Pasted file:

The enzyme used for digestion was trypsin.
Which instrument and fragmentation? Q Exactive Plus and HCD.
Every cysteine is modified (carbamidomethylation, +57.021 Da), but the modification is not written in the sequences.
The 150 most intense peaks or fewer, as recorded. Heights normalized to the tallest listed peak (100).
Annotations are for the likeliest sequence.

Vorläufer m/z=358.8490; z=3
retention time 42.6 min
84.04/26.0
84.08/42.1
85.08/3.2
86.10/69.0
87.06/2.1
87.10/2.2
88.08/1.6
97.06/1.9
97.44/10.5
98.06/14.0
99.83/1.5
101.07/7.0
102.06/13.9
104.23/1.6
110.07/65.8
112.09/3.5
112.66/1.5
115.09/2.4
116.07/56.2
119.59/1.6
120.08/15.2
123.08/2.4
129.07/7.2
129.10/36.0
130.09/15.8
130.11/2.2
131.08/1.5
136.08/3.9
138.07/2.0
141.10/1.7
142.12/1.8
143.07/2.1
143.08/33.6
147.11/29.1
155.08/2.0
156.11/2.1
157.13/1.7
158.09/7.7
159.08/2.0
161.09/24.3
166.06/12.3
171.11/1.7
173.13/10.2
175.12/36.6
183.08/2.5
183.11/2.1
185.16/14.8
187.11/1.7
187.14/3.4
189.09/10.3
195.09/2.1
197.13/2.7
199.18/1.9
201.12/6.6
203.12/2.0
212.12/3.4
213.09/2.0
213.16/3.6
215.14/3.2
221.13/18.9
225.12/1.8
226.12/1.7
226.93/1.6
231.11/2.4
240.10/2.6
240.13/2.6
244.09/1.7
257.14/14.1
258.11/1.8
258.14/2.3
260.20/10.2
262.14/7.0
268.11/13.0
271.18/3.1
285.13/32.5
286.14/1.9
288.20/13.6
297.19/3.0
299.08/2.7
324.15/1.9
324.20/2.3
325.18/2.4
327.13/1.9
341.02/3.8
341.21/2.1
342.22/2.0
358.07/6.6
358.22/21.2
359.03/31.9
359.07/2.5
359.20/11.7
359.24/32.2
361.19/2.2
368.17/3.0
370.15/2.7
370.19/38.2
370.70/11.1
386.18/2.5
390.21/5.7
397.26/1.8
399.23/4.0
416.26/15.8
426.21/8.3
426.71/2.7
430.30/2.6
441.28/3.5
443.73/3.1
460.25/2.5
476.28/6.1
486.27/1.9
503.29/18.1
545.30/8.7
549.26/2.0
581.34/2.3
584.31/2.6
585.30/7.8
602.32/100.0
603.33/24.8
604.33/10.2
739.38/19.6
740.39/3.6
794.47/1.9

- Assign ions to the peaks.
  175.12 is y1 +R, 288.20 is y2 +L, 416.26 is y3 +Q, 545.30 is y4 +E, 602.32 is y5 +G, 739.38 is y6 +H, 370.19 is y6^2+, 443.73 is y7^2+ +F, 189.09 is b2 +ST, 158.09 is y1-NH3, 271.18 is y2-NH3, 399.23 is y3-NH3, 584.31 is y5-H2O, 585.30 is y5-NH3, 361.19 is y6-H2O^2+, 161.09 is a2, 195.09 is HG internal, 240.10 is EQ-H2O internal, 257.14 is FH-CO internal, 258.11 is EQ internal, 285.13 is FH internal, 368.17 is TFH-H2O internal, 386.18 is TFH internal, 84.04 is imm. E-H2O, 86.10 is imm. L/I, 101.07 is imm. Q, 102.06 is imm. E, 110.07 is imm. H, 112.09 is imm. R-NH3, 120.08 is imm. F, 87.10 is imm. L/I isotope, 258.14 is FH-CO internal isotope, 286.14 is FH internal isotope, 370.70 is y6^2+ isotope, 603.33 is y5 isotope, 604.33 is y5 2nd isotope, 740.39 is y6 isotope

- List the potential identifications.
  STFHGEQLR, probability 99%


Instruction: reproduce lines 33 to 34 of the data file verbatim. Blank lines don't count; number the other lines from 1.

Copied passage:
130.11/2.2
131.08/1.5